He first visited Italy in 1824 and nos. 52 to 54 all date from his Italian tour in late 1830. Castellammare is 19 miles south of Naples on the way to Sorrento. The ninth century castle is visible on the hillside.


    This is the preliminary drawing for plate 18 in Jenning’s Landscape Annual of 1832 and Roscoe’s The Tourist in Italy published the same year.



  • Vico Equense, Italy -

    Inscribed: Bridge of Vico Novr 30 /1830

    Pencil on blue paper with watermark Smith and Allnutt 1828

    25.4 by 35.8 cm., 10 by 14 in.


    Vico Equense is located on a clifftop between Castellammare di Stabia and Sorrento on the Amalfi coast. The inscription `Bridge of Vico’ refers to the unusual grotto beneath the town.


    This is the preliminary drawing for plate 20 in Jenning’s Landscape Annual of 1832 and Roscoe’s The Tourist in Italy published the same year.

  • Sorrento, Italy -

    Inscribed upper right: Sorrento/Nov 28./1830

    Watercolour over pencil heightened with white on blue paper

    25.4 by 35.8 cm., 10 by 14 in.

  • Figures on the foreshore, with the Castle of Gutenfels and the Pfalz beyond, Germany -

    Inscribed: Caub-/Castle of Gottenfels& Pfalz/30 Auq 1834.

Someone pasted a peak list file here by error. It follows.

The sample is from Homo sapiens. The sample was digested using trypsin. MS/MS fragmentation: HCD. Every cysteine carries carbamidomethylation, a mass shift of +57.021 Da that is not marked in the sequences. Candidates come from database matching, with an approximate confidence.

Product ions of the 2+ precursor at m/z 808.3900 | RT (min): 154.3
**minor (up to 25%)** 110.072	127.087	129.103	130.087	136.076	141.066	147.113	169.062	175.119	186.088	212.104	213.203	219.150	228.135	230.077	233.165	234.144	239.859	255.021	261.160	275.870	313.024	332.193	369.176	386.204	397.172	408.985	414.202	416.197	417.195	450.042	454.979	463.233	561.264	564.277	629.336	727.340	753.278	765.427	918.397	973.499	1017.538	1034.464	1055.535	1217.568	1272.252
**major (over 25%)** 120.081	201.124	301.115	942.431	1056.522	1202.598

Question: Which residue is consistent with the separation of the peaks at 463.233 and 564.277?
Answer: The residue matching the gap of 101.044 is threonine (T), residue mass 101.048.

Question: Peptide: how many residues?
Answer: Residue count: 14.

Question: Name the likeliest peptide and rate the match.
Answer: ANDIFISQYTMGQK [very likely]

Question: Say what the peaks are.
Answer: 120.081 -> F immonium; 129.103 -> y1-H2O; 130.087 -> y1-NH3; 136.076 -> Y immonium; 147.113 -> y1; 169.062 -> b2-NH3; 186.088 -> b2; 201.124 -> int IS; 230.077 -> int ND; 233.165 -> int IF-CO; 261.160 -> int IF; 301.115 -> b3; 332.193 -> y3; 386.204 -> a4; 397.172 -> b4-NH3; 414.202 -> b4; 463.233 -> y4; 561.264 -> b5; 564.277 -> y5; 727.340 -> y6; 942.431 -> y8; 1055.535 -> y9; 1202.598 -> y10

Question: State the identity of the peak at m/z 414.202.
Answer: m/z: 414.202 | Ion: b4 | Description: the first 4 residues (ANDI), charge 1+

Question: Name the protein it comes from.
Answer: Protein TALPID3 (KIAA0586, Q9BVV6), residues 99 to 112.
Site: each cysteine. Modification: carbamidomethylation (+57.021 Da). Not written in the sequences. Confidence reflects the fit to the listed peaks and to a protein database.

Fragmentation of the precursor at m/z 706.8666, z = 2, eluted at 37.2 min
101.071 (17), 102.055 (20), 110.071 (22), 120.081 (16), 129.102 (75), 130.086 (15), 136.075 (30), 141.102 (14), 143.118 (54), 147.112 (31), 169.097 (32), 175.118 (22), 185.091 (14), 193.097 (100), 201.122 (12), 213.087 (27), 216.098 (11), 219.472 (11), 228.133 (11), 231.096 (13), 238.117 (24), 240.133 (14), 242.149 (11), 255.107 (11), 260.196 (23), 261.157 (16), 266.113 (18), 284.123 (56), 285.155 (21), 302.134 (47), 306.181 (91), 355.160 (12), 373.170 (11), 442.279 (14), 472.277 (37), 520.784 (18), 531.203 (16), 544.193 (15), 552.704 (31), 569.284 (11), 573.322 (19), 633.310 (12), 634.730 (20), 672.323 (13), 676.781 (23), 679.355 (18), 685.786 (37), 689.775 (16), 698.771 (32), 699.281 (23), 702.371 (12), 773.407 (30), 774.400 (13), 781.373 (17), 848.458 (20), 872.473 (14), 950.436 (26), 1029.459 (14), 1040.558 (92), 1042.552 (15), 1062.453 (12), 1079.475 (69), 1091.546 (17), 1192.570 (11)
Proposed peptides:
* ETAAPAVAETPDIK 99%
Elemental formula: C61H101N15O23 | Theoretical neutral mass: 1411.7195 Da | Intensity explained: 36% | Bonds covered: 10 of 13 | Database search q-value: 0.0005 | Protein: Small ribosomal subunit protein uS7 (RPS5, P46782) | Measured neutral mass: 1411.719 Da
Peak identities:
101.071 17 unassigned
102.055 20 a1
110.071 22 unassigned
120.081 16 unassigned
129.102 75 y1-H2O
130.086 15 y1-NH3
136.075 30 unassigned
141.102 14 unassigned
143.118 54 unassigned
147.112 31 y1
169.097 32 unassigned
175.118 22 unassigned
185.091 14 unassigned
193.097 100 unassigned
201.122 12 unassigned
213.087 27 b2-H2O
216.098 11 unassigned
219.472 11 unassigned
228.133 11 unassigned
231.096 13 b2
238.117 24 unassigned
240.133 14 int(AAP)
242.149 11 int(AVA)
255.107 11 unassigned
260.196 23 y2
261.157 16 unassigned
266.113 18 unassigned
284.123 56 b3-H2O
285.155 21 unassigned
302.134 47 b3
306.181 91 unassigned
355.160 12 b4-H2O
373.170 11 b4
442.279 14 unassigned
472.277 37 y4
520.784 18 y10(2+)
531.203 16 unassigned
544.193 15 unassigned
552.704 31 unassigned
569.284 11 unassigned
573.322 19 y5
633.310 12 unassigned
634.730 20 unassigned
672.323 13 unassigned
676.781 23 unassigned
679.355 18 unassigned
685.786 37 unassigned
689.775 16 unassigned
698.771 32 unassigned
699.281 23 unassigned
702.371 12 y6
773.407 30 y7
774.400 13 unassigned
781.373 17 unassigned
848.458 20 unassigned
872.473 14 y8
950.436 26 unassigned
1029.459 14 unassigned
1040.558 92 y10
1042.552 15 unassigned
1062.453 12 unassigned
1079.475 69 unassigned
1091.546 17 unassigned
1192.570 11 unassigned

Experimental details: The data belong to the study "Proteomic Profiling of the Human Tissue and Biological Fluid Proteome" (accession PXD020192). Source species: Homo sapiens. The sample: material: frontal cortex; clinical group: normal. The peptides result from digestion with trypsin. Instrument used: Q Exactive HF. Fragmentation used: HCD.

Watercolour and pencil heightened with white on buff paper

    19.1 by 27.2 cm., 7 ½ by 10 ¾ in.


    The minute Pfalz (or Falkenau) Island lies in the middle of the Rhine River near Kaub, Germany. Pfalzgrafenstein Castle, on the island, was one of the many toll castles built for the sole purpose of generating revenue from boats travelling along the river. The Castle of Gutenfels which towers over the landscape, was built in 1220. Along with Pfalzgrafenstein and the fortified town on Kaub on the opposite bank, it formed part of the toll barrier.


     This on-the-spot sketch dates from his Rhine tour in the summer of 1834 
  • Plymouth Sound, looking across Drake Island from Mt. Edgcumbe, Plymouth beyond -

    Watercolour over pencil heightened with bodycolour

    22.6 by 33.2 cm., 9 by 13 ¼ in.



    With James King, Liverpool



    By William Finden as a steel engraving for `Ports, Harbours, Watering Places and Coast Scenery of Great Britain', 1842, vol. I, opp. p.133